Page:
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Oh I almost forgot...regarding your first posts:
Play will happen when he feels comfortable and safe..that may take a while.

The bed thing is not unusual, especially if he hasn't had one before or he is still unsure of this surroundings. Work on the housetraining and settling in and then come back and we can discuss how to teach him to "go to bed" on cue.
 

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Okay, sounds like your breeder has it kind of on the ball..good job.

BUT.
For housetraining purposes (as he is NOT housetrained..ie only goes outside) you do need to back up..age has nothing to do with this right now. Anyone who has taken an older rescue in that is not housetrained is told to go back to 'puppy housebreaking" and gradually build up. Keep a chart as to when he has accidents to see if there is a pattern/timing issue on your part. You may just be waiting a bit too long at certain times of the day. He is still a puppy btw and smaller breeds often take longer to fully housetrain AND to learn to hold their bladders longer. Do you still provide a pad for him? If not you have to be more frequent on his outside trips...learning the difference between outside and inside takes time and repetition. Do you scold or punish him for any accidents? This can also make it harder to train.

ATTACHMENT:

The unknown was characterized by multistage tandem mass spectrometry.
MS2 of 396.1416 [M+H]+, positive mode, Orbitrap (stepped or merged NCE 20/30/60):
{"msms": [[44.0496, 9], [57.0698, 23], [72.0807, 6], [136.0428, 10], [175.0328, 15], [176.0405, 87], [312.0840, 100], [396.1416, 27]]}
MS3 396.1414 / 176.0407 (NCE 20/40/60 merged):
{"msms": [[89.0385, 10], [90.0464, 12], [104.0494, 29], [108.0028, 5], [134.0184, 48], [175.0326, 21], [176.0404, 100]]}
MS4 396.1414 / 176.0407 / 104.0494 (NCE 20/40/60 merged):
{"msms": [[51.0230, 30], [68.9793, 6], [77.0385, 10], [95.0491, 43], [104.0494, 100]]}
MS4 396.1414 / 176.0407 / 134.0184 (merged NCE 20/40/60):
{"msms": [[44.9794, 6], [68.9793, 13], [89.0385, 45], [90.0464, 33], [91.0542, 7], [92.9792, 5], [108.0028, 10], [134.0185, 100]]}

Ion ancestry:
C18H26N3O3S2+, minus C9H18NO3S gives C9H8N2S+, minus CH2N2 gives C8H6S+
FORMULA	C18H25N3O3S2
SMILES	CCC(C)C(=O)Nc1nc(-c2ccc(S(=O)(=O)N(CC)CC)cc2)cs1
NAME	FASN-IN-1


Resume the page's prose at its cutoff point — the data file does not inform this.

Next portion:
Well at the very beginning we were placing the pads but then the Vet told us that we are confusing him. So about 1.5 weeks ago we stopped putting the pads!

As for punishing, we never punished him when he did NOT make it in front of us (though one time my wife did get mad and after showing him what he has done, did in fact yell and lock him up in his area). Two or three times we did yell and lock him up when he made in front of us but we will now stop doing that as well.